I was on the 25th floor of the TVS building... saw the first news reports while riding the elevator up to work.  Needless to say, we did NOT stay in that high rise all day.  I headed home and Rob O'Keefe and I sat in his apartment watching the news ALL day long. - Kerry

I remember I was a senior in high school in the middle of giving a presenation to my psychology class when the adminstration came over the intercom and announced to the school to turn our TV's on because a threatening event was currently taking place on our country. I remember hearing about the Pentagon and immediately becoming worried because I knew my sister was working as an attorney in DC at the time only blocks from the plane crash. She was fine, and her building was evacuated quickly. Being that my entire family is from NY (I am first generation Georgian), that event was very emotional for us all. - Jillian

I heard the news real-time as I was driving out to the Audi dealership with Patrick, picking up his TT. We watched the towers tumble on TV in the Audi customer's lounge with a bunch of strangers. - Dave

My wife and I spent 9/8 to 9/10 just ahead of 9/11 in New York visting a close friend and looking at a potential move to Brooklyn. Having left New York on a plane 9 hours before 9/11, it always stirs my soul as to how close we were to witnessing that moment first hand.
As 9/11 was unfolding I was in a car with my friend Dave who was giving me a ride to the dealership to pick up my car. We were listening to the radio and the reports were coming in that a small plane had just hit the WTC. Then came the second report and the second plane. My heart sunk and my mind took over trying to rationalize the event and what it meant now, in the next moment, and days to come. I was not capable of this task. As we reached the dealership I immediately asked them to turn the television on and stood watching in horror as the flames engulfed the buildings. I kept thinking back to everything I learned about the structure of buildings in school and in practice and my mind kept telling met that the steel in those buildings would not withstand that immense heat for too long. I have never wanted to be so wrong about anything in my life.- Patrick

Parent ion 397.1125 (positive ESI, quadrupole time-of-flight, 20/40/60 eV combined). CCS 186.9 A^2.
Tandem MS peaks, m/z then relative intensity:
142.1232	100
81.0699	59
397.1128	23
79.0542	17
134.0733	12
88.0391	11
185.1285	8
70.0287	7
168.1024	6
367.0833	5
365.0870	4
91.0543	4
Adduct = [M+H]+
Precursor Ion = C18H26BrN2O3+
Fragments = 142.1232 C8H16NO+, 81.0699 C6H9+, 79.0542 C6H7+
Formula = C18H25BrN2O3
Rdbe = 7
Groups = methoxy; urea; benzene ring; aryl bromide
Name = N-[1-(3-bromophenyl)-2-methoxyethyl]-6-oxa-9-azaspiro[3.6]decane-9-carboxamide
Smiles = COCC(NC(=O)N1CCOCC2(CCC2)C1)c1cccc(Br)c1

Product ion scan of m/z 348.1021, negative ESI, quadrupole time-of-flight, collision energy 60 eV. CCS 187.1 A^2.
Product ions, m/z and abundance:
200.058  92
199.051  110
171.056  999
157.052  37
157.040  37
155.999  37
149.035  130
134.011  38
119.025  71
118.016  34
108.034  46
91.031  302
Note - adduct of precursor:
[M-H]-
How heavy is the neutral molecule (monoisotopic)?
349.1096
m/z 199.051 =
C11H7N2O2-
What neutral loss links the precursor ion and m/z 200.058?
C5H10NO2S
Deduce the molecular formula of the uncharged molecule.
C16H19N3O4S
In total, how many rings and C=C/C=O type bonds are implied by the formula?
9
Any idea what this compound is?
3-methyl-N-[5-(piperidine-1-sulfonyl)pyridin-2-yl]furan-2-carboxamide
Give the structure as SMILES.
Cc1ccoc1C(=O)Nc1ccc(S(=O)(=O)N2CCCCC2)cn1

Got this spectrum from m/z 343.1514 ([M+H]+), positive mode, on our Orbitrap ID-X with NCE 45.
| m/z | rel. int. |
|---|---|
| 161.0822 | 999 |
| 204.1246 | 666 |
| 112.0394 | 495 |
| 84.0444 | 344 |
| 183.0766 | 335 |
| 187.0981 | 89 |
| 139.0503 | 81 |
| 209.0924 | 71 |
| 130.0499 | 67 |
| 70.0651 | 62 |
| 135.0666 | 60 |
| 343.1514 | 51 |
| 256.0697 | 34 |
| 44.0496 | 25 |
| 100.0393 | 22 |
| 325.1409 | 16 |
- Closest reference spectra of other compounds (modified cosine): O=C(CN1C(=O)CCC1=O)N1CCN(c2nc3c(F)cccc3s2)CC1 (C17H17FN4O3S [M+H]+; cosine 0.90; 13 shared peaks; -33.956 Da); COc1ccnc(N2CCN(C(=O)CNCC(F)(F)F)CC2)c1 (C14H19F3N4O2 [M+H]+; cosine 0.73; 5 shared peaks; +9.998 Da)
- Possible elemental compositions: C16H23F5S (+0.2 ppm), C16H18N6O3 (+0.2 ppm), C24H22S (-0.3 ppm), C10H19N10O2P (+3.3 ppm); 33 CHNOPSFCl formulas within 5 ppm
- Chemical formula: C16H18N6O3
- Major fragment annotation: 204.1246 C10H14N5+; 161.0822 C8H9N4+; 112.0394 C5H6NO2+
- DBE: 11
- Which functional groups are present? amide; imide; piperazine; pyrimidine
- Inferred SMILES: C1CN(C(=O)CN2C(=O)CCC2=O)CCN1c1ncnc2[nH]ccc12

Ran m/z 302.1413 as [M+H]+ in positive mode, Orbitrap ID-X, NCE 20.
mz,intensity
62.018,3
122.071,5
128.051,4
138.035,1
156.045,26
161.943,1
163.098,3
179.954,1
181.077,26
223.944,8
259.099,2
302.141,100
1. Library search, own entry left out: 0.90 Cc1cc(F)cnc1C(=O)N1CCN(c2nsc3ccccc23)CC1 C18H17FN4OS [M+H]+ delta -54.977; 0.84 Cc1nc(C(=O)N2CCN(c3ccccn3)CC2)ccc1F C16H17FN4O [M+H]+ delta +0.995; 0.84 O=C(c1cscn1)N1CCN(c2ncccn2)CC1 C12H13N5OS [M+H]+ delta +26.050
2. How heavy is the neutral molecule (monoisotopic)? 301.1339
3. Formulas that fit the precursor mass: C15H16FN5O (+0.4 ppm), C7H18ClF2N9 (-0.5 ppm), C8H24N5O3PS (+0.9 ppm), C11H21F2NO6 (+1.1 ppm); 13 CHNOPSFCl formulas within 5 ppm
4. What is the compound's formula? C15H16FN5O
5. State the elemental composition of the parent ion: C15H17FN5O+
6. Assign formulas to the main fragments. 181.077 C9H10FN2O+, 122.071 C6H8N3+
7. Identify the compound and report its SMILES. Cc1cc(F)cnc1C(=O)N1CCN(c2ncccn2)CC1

First period, 11th grade American Lit with Mr. Corbett. The whole high school gathered after the first planes as every single student watched in horror as the second plane hit. In October I went to DC for the "National Youth Leadership Forum" - they drove us by the Pentagon where an entire 1 of 5 sides were completely missing.  Burned into my memory. - Ethan

My story isn't exciting but unforgettable none the less. It was my senior year and my roommate woke me up to tell me a pilot had flown into the World Trade Center. We watched the towers fall on TV in front of our eyes. It was my friend's birthday, her birthday dinner was morose that evening.... - Amy

That weekend I had driven home to Columbus for a college friend's wedding.  I got back to Atlanta late on Sunday and Monday morning got up and went in to work at TVS.  I'm not sure why, but Tuesday morning, September 11, 2001 I was really tired and I hit snooze several times sleeping in an extra hour or so.  I listened to the news on the radio all the way into the office and just before I got to the parking deck, the second plane hit the WTC. The rest of the morning was like everyone else's I guess.  We all watched what happened on TV in our studio. The rest of the morning and early afternoon was spent trying to get in touch with my best friend from collecge who worked in DC and was at the Pentagon two or three times a week. It took all day, but I finally talked to his wife and he was fine and in his office across the river from the Pentagon.  That is the last time that I have decided to sleep in an extra hour just because I was a little tired to this day. - Chris